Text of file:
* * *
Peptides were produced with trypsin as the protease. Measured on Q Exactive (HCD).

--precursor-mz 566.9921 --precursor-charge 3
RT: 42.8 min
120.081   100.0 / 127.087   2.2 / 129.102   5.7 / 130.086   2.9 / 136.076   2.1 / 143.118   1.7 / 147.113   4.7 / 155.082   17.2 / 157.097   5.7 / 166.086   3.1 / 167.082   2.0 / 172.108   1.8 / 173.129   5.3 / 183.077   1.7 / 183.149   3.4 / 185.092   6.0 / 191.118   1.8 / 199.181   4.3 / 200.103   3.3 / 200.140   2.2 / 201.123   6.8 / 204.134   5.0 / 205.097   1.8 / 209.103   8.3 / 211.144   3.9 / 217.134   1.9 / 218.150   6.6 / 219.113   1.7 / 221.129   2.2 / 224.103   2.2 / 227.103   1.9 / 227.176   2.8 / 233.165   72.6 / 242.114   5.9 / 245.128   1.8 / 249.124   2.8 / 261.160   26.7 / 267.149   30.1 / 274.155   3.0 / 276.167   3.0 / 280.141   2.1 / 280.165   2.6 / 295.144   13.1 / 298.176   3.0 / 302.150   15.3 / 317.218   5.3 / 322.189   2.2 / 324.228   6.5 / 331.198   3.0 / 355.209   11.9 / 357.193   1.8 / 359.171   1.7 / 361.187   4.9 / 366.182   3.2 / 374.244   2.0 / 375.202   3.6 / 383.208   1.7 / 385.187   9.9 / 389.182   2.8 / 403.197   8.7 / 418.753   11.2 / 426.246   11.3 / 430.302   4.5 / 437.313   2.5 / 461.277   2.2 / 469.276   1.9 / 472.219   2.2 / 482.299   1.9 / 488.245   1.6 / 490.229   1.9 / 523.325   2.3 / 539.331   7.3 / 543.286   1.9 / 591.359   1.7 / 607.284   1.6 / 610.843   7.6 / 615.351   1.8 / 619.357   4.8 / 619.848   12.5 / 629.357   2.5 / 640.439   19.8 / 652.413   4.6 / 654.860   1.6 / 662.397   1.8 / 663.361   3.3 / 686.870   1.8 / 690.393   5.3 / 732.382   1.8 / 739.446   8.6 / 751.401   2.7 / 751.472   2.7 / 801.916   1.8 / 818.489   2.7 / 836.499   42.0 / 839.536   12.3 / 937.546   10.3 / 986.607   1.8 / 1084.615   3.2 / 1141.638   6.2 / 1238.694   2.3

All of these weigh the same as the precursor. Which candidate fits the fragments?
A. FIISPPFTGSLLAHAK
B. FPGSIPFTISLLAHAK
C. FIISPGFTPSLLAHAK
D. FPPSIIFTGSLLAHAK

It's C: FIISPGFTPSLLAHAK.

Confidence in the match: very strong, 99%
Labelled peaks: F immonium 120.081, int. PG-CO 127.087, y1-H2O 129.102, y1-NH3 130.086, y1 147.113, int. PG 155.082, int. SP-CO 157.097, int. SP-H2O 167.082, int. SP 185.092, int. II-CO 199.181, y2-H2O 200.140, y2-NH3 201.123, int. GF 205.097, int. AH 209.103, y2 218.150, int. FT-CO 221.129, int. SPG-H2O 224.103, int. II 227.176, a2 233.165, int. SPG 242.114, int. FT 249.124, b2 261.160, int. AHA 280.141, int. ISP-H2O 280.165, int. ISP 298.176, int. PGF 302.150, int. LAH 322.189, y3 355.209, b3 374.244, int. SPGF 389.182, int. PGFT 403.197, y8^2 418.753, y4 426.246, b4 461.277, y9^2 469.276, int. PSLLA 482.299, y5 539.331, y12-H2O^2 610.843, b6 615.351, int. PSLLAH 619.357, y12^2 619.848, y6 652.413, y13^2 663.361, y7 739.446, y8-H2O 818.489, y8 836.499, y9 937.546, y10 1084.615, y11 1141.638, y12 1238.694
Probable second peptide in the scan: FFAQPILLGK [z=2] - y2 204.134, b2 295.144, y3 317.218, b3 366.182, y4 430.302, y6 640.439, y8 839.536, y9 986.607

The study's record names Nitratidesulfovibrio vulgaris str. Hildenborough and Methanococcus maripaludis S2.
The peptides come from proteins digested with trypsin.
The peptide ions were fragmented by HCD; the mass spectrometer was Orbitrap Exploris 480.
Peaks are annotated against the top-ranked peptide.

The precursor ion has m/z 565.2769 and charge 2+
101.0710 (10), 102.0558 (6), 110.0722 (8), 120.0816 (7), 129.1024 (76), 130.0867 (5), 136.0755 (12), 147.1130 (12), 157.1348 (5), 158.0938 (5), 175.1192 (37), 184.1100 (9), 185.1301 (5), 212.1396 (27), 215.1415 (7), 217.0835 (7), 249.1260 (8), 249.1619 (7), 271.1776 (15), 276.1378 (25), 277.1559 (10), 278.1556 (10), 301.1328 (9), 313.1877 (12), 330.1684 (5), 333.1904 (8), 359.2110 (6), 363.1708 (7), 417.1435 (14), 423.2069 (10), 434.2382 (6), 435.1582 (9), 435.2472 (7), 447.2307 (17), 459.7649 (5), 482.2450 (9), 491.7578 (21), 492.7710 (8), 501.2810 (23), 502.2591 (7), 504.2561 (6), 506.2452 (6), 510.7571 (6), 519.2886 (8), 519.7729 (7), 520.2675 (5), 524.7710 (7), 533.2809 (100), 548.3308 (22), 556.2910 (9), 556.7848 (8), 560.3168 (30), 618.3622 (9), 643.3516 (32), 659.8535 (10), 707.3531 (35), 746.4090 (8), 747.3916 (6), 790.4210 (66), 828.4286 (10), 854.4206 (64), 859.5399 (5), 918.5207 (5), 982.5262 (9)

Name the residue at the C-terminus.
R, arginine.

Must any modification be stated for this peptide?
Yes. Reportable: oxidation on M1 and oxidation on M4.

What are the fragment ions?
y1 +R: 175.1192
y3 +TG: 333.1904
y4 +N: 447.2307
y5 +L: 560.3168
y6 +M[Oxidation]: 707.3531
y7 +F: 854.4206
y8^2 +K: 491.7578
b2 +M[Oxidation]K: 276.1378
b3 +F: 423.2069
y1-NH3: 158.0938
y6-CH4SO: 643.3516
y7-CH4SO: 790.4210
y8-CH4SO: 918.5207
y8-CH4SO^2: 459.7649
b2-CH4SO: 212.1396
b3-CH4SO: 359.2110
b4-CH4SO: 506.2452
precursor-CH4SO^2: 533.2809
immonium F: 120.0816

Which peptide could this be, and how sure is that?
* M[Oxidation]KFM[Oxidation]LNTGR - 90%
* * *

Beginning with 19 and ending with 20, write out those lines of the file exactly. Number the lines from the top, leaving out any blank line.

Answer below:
101.0710 (10), 102.0558 (6), 110.0722 (8), 120.0816 (7), 129.1024 (76), 130.0867 (5), 136.0755 (12), 147.1130 (12), 157.1348 (5), 158.0938 (5), 175.1192 (37), 184.1100 (9), 185.1301 (5), 212.1396 (27), 215.1415 (7), 217.0835 (7), 249.1260 (8), 249.1619 (7), 271.1776 (15), 276.1378 (25), 277.1559 (10), 278.1556 (10), 301.1328 (9), 313.1877 (12), 330.1684 (5), 333.1904 (8), 359.2110 (6), 363.1708 (7), 417.1435 (14), 423.2069 (10), 434.2382 (6), 435.1582 (9), 435.2472 (7), 447.2307 (17), 459.7649 (5), 482.2450 (9), 491.7578 (21), 492.7710 (8), 501.2810 (23), 502.2591 (7), 504.2561 (6), 506.2452 (6), 510.7571 (6), 519.2886 (8), 519.7729 (7), 520.2675 (5), 524.7710 (7), 533.2809 (100), 548.3308 (22), 556.2910 (9), 556.7848 (8), 560.3168 (30), 618.3622 (9), 643.3516 (32), 659.8535 (10), 707.3531 (35), 746.4090 (8), 747.3916 (6), 790.4210 (66), 828.4286 (10), 854.4206 (64), 859.5399 (5), 918.5207 (5), 982.5262 (9)

Name the residue at the C-terminus.